- Our Story
- Our Work
- Take Action
- Our supporters
- OUR BLOG
If you have not signed up for our e-newsletters, sign up now!
Read the archives:
Most girls in Canada start out strong in life—they score high in reading and writing, tend to make friends easily, and have strong verbal skills. But as girls approach adolescence, something happens. By Grade 10, only 14% of girls feel self-confident. Girls are three times as likely as boys to be depressed. Sadly, over half of the girls in one study said they wished they were someone else.
As we have seen this week, when women speak out about physical or sexual assault the first reaction is usually disbelief: “This never happened.” When the facts can’t be denied, the second reaction is often to blame the victim. Victim blaming is typically disguised as “legitimate” questions: What was she wearing? Why did she go with him? How did she provoke him? Why didn’t she run away?
It’s inspiring to see so many women following their passion and moving into careers and activities that once used to be considered for men only, such as STEM (science, technology, engineering, and math), as well as computer gaming and other online spaces.But too many girls are still discouraged from entering STEM and too many adult women still struggle for full acceptance by their peers and potential employers.
Why empower girls and young women? Why help them find their voice?
As girls enter adolescence, from ages 9 to 13, their confidence declines sharply and they experience higher rates of depression. In Canada, over 50% of all girls say they wish they were someone else while 9 out of 10 girls say they feel pressure from the media to be thin.
Many Canadians are surprised to hear that sex trafficking is happening right here in Canada, and that the majority of victims are actually Canadian citizens. With your support, we’ve been working to end sex trafficking and to help the women and girls who are victims of this extremely violent crime. This fall, we will publicly launch our National Anti-Trafficking Strategy, so stay tuned!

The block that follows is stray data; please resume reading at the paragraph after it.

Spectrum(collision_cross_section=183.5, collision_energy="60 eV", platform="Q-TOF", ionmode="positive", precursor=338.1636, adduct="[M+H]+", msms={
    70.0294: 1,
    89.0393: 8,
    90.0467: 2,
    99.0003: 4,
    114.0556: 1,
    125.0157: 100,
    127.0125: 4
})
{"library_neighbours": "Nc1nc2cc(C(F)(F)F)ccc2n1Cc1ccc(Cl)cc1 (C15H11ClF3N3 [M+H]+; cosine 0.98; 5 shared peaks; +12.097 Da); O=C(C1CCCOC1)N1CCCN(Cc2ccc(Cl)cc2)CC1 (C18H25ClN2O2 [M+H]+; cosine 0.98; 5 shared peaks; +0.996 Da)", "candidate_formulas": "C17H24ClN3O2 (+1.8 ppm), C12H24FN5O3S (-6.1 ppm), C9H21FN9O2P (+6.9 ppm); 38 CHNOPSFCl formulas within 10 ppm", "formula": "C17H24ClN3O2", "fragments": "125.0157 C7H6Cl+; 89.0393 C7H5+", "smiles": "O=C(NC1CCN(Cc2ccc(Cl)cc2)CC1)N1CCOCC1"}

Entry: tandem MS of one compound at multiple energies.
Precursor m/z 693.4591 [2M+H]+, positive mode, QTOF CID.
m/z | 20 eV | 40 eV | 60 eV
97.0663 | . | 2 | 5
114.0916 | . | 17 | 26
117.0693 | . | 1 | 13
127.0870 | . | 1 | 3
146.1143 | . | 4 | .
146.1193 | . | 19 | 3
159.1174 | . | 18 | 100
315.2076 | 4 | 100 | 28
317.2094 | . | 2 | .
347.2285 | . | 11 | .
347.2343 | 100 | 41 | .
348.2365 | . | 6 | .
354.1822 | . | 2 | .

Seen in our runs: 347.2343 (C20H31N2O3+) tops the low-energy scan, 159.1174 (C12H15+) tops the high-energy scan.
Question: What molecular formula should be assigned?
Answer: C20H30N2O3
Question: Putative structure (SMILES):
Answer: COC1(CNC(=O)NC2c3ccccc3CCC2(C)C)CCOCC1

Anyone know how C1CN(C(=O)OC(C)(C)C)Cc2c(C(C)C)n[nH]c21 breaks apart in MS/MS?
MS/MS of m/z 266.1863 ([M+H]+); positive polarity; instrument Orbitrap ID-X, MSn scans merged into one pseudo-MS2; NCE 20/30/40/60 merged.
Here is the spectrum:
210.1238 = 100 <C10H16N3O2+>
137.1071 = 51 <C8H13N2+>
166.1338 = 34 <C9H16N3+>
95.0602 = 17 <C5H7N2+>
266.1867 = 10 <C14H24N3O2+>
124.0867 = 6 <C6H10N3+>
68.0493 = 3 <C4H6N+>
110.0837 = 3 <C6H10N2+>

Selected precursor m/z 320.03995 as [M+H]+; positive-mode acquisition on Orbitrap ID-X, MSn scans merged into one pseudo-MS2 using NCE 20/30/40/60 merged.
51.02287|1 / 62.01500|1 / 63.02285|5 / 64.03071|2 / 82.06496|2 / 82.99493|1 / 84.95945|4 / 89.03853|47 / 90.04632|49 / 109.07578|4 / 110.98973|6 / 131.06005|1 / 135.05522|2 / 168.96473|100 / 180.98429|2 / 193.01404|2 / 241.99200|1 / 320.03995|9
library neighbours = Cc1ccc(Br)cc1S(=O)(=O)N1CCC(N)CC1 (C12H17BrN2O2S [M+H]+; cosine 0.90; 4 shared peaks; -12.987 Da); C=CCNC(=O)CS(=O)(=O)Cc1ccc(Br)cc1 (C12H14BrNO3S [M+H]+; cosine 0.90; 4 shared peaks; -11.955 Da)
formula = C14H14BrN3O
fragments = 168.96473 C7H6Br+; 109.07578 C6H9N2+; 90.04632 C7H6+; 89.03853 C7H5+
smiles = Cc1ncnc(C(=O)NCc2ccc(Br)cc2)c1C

Trafficking of girls and women is illegal, a human rights violation and an extreme form of violence against women. The solutions to end sex trafficking of girls and women are intrinsically linked to all of our key priorities: helping women transition out of poverty; ending violence against women; building strong, resilient girls; and public education and advocacy.
Each year 40,000 arrests result from domestic violence - that’s about 12% of all violent crimes in Canada. While all violence is unacceptable, over 83% of police-reported domestic assaults are against women. And sadly, every six days in Canada a woman is murdered by her intimate partner. Domestic violence does not simply affect 'some' of us. It is a problem that impacts our society and it also costs us financially
Each year 40,000 arrests result from domestic violence - that’s about 12% of all violent crime in Canada. Yet only 22% of all incidents are reported to the police. Spousal violence in Canada collectively costs Canadians $7.4 billion each year, and that's a conservative estimate.
Message from Mina Mawani, President and CEO:
As the new CEO of the Canadian Women's Foundation, I'm often asked "What makes your organization different?" I love answering this question, because we are truly unique. After all, when you look at social and economic problems through a woman's eyes, you can't help but see things differently.
We predict this year will be a time of profound change, not only for the Canadian Women's Foundation but for all women and girls.
Across Canada and around the world, we are witnessing an incredible explosion of female empowerment. Thanks to you, the Canadian Women's Foundation is an important part of this movement.